The selection of the tunnels' vertical alignment is driven by the requirement to pass with adequate rock cover beneath the two buried valleys. The geotechnical study showed significant variability in rock surface profile with bedrock depths in excess of 600m (1,968ft).
The tunnels will run in bedrock between 160m (524ft) and 640m (2,099ft) below the surface. Sections of steel lining are specified for zones in which the measured stress levels in the host rock are found to be inadequate to prevent hydraulic leakage.
Because of significant restrictions on construction at the environmentally sensitive residential Capilano end, the Seymour end will serve as the working site and launch shaft for two TBMs required to meet GVWD's project schedule. The shaft will be about 185m deep and 12m diameter and the tunnels will be driven on a 2%+ downhill gradient.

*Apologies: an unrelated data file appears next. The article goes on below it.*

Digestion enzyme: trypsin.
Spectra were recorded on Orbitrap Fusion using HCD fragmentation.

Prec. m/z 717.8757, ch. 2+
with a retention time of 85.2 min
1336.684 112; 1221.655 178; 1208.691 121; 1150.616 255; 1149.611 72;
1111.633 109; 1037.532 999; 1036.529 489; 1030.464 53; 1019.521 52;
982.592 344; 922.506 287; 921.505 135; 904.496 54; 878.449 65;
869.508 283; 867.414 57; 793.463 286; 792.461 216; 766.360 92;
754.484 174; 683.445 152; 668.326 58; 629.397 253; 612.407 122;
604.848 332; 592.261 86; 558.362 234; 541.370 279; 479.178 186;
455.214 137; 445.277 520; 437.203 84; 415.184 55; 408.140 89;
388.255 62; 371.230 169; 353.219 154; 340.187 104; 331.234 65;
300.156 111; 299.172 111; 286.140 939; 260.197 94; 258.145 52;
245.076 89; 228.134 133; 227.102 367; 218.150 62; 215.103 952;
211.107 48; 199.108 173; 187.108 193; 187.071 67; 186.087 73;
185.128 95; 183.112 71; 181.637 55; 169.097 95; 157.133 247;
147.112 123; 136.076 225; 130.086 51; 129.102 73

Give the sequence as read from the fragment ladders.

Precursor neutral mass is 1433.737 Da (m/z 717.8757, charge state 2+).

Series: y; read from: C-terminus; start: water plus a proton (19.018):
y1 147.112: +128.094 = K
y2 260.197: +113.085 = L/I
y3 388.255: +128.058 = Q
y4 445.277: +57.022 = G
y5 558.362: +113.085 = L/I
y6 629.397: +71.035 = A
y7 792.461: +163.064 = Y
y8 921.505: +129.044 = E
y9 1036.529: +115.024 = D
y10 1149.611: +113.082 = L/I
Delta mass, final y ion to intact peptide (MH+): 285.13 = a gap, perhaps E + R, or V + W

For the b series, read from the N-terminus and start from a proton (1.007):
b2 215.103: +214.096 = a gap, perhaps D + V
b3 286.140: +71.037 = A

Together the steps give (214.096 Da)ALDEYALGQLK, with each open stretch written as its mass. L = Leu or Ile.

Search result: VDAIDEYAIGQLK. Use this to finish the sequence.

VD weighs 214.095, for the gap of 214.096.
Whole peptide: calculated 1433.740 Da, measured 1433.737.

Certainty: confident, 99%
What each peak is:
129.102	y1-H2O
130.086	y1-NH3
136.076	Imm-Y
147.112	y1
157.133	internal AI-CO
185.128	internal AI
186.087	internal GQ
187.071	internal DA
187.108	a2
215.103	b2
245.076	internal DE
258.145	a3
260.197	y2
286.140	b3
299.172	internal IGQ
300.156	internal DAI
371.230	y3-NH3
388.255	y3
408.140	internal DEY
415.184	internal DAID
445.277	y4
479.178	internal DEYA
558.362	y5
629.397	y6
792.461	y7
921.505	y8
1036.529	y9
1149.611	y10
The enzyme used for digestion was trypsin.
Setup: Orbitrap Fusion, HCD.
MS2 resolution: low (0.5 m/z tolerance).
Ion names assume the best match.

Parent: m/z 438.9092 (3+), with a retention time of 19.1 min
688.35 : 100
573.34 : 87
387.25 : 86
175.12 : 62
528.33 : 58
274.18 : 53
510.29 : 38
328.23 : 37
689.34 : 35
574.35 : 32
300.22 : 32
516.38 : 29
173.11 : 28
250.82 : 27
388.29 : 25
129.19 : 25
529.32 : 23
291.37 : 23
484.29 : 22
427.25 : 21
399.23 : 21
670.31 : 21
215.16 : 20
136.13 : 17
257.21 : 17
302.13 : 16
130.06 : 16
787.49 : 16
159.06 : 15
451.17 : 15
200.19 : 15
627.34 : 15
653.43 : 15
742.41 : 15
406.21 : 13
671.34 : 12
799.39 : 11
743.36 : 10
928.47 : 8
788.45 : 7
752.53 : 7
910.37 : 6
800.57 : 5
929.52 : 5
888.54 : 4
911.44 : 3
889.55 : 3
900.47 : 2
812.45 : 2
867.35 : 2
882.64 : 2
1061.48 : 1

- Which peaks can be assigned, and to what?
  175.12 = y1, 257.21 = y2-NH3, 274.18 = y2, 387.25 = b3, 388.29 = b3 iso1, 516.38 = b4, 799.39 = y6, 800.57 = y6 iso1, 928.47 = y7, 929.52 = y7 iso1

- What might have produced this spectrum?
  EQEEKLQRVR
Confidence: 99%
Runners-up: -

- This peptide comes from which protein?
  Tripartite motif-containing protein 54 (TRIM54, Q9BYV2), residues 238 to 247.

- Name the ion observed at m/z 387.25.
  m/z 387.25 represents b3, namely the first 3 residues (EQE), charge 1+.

A minimum 3.5m (11ft) excavated diameter was selected for the tunnels to provide sufficient clearance for the installation of initial support in poor quality rock. This diameter will also accommodate a minimum 3m (10ft) diameter inside final lining. At the Capilano pumping station end, two 3.5m (11ft) diameter raise bored shafts will be constructed. Again, because of the depth of the buried valley, these shafts will be at least 220m deep.
As work on the new filtration plant gets underway, tree clearing and site grading started near the Capilano Reservoir Cleveland Dam in late January 2004. This phase will include some controlled blasting.
The tunnel construction contract will contain risk-sharing provisions including a Geotechnical Baseline Report, a Differing Site Conditions clause, and a Disputes Review Board. "Completion of the design phase is only days away now," said Goran Oljaca Senior Engineer with GVWD. "The pre- qualification process closed early in February and we received eight requests for qualifications (RFQ). We are on schedule to advertise the contracts in April and open bids about eight weeks later. We hope to award the tunnel excavation contracts in July and for work to start in August." If all goes as planned safer, better tasting water will be flowing to GVWD customers by 2006.